Original Published 11:54 May 09, 2022
By Kaitlyn Bailey, Local Journalism Initiative Reporter
Taylor Bachrach, Skeena-Bulkley Valley MP, brought his Right to Vote at 16 private member’s bill to the House of Commons on May 4.
Issues facing the nation today such as housing affordability, student debt, sustainability of the health care system, and climate change have a profound impact on young people and their futures, Bachrach said during his speech about why voter age should be lowered.
He also argued that if the voting age was changed to 16, when young people have fewer competing new experiences and responsibilities, they would develop a habit of voting which could translate into higher rates of voting in the youngest age group of voters.
“In the 2019 election, only 53.9 per cent of people 18 to 24 years old voted,” he said.
One day after Bachrach’s speech, Pierre Poilievre, Carleton MP and Conservative party leader candidate, posted a video to Twitter informing viewers that if you are 14-years-old and a party member you are eligible to vote in the upcoming Conservative party leadership race.
“Leadership elections decide which candidate will have a chance to become Canada’s Prime Minister. If the Conservatives trust 14 year olds with this decision, why won’t they let 16- and 17-year-olds vote for their MP?” Bachrach responded in a tweet, referring to Poilievre’s tweet.
The discrepancy in voter age between party leadership races and the federal election was also brought up during the House of Commons debate on May 4.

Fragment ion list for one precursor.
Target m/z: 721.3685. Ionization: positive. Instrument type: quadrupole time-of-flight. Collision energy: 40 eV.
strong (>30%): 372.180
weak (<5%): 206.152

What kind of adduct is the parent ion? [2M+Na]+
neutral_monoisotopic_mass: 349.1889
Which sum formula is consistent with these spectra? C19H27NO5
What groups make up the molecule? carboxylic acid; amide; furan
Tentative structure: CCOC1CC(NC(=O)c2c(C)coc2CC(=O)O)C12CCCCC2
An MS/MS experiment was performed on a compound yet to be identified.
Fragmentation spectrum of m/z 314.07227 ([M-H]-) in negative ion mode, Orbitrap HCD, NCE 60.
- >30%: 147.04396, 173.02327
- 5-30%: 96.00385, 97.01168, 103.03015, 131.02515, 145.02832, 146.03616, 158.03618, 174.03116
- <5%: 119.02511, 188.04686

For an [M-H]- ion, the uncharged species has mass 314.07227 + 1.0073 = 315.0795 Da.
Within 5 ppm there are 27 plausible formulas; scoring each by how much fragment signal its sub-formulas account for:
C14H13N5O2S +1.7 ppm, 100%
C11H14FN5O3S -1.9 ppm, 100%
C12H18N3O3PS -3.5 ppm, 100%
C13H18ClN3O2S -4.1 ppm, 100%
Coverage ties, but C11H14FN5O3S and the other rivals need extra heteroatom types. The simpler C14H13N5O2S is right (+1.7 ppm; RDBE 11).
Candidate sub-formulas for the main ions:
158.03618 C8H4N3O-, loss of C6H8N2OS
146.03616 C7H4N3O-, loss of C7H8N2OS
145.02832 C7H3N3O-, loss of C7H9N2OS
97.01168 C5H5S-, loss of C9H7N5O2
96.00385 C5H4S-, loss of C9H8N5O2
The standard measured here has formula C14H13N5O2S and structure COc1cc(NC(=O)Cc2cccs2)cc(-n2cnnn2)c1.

“Typically, people have to pay to join a political party in Canada to be eligible to vote in a leadership race. They do not pay to become a citizen. Let us very much hope that people do not engineer a situation where they are essentially paying for the rights and benefits of a citizen of Canada,” said Tom Kmiec, the CPC MP for Calgary Shepard.
“I don’t really understand that argument,” Bachrach said on May 6. “I don’t see how paying for a membership changes anything. It’s still an election.”
“The candidates that they select will have a chance to become the Prime Minister of Canada, the highest political office in our country, and that is a choice that all political parties entrust to 14-year-olds.”
Bachrach said he is not the first MP to address voter age, but that this is the first time in 17 years that a bill regarding the issue has made it to a second reading and received debate.
“I’m hopeful that at the very least we can get this bill off to committee,” Bachrach said.
This item reprinted with permission from Prince Rupert Northern View, Prince Rupert, British Columbia